Why College Players give Up a Million Dollars
Wide-receiver James Johnson left
the Georgia Tech team before Spring Ball began this year. This is the second
time in his career that he has quit the Yellow Jackets. The last time this occurred,
Head Coach Paul Johnson talked him into returning to the team.
Johnson has been injured and that
could be a reason that he is not returning for his senior year. Johnson struggled
with a knee injury during his junior season last year. A spokesman for the team
stated tendonitis in the knee as a reason for his departure.
Johnson is one of the leading
pass catchers in Georgia Tech history with 78 catches, 1240 yards and 9
touchdowns over three years. His sophomore year was his most productive with
608 yards and 7 touchdowns.
Why do kids quit football before
their eligibility is up? Sometimes it is stated that it is time to move on with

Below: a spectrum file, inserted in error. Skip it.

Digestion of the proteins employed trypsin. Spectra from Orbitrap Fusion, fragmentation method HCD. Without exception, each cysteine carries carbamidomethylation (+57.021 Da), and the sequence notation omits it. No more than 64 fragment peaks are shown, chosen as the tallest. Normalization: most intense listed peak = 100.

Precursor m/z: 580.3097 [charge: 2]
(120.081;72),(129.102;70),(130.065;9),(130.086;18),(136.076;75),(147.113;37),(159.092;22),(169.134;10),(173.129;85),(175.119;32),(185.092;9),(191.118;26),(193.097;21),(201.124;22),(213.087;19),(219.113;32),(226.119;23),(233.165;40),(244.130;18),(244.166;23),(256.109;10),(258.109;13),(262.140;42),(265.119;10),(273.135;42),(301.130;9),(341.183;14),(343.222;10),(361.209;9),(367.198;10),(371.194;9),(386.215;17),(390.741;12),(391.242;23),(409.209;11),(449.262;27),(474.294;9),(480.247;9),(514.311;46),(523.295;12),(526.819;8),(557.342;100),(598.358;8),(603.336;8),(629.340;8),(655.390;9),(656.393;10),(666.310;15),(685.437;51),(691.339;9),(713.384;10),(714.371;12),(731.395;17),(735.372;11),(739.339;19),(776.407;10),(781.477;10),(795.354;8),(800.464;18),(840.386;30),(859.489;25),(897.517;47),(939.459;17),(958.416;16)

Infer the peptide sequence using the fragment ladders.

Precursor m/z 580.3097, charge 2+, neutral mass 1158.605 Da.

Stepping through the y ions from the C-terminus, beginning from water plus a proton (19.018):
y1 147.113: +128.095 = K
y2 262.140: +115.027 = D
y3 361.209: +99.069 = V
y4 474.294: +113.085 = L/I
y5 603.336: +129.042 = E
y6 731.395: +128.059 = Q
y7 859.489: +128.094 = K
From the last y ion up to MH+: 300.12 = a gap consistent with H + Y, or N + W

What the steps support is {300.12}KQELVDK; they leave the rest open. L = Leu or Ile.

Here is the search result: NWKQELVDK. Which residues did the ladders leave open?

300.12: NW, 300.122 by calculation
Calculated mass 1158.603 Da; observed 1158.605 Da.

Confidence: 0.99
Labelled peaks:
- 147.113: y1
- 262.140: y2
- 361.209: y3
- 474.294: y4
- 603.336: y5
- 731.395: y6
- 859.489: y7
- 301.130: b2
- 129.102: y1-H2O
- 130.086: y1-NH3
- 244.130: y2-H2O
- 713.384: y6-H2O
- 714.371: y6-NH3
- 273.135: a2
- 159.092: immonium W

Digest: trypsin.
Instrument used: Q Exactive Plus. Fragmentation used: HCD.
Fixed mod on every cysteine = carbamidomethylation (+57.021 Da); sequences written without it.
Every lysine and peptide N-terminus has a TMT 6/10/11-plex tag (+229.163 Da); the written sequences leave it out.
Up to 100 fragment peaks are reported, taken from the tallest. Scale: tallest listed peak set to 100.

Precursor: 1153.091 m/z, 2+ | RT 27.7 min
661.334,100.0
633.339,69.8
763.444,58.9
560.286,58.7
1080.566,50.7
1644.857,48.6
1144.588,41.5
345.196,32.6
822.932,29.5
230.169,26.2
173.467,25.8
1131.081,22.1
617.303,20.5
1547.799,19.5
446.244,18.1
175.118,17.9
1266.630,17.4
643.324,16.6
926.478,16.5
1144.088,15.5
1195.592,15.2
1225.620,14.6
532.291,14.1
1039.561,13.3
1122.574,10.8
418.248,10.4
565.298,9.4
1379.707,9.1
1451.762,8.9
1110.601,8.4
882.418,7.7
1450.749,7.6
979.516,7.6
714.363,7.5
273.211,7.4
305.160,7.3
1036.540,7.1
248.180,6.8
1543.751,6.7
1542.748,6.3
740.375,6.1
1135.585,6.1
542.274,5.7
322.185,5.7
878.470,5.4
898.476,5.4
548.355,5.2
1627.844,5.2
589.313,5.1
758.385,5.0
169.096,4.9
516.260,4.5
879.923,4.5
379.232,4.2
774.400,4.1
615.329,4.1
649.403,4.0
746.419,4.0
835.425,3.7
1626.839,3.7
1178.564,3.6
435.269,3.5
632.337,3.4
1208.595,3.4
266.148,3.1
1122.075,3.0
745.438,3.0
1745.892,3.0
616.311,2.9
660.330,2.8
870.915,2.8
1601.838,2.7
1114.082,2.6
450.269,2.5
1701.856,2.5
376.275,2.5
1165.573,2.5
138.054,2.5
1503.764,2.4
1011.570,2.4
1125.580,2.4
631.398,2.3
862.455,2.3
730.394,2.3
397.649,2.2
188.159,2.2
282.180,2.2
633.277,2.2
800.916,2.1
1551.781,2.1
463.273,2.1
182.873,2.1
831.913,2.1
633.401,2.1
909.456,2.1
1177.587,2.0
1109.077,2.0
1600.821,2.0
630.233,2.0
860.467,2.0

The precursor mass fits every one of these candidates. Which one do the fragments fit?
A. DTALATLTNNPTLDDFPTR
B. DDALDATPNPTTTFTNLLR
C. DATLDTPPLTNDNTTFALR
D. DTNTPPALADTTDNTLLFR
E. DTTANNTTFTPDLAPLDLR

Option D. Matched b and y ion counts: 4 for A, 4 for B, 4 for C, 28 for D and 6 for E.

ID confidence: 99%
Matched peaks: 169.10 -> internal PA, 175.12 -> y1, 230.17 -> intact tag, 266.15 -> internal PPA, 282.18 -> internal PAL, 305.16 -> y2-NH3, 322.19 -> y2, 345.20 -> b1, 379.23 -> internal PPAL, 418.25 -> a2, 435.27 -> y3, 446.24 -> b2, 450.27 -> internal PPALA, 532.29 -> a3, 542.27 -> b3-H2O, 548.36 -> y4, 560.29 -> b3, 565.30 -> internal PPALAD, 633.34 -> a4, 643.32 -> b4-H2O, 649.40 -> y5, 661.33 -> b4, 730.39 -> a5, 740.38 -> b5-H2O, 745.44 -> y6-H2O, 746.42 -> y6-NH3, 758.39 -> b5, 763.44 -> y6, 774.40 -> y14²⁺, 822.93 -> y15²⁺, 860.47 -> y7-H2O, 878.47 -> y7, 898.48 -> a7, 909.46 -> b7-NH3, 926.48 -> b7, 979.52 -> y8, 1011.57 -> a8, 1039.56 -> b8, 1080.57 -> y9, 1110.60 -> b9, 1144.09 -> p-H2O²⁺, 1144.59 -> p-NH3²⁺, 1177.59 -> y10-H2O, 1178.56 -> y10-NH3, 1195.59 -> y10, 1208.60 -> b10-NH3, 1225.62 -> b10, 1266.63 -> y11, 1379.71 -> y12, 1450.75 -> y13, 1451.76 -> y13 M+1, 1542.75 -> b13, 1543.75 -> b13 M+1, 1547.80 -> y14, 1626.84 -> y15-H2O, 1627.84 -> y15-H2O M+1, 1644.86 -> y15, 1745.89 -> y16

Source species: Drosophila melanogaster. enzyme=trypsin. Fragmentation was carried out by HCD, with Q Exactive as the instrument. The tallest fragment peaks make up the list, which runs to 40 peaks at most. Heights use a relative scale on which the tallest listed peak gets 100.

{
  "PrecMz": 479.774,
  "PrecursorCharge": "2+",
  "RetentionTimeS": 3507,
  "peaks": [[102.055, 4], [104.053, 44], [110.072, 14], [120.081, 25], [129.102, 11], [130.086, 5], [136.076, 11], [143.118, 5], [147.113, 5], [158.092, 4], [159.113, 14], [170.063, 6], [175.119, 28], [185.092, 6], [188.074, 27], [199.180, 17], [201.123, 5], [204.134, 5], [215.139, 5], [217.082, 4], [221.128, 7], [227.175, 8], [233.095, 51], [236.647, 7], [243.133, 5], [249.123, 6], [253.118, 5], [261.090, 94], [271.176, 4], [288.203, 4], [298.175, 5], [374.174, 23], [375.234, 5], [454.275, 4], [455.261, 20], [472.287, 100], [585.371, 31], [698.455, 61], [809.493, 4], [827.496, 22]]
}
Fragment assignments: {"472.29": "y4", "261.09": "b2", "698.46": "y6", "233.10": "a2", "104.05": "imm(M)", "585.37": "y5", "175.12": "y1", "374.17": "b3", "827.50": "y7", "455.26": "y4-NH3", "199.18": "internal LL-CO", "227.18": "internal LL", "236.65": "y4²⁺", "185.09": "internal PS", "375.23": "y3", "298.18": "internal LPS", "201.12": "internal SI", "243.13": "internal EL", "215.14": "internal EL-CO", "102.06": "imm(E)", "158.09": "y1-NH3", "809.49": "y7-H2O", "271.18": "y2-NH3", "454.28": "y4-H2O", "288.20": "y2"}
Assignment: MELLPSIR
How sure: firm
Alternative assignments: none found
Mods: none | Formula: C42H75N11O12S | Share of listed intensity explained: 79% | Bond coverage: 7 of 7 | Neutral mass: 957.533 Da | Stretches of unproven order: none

their lives. This is the second possibility with Johnson. Do these players not
understand how lucky they are to be able to play college football and have the
chance to play in the NFL? For anyone over the age of 26, it becomes obvious quickly
that earning a million dollars a year isn’t a cakewalk and playing a game for a
living is the closest thing.
Maybe Johnson wasn’t going to be
a top pick with his current stats but with a senior year like his sophomore
year, he would have been drafted and paid well.
In Columbus Ohio
a defensive end by the name of Alex Barrow did the same thing this past season.
He didn’t transfer. He didn’t declare for the NFL, he just left. Now Borrow
doesn’t have NFL stats and he would have to dominate his senior year to get
drafted. But Buckeye Head Coach Jim Tressel favors seniors and Barrow would get
into the rotation in addition to having two camps to prove that he belonged on
The next player that leaves a college
program without a very good reason should ask someone 10 years older if they
would do the same thing. I am sure that the answer would be “Stay on the team!”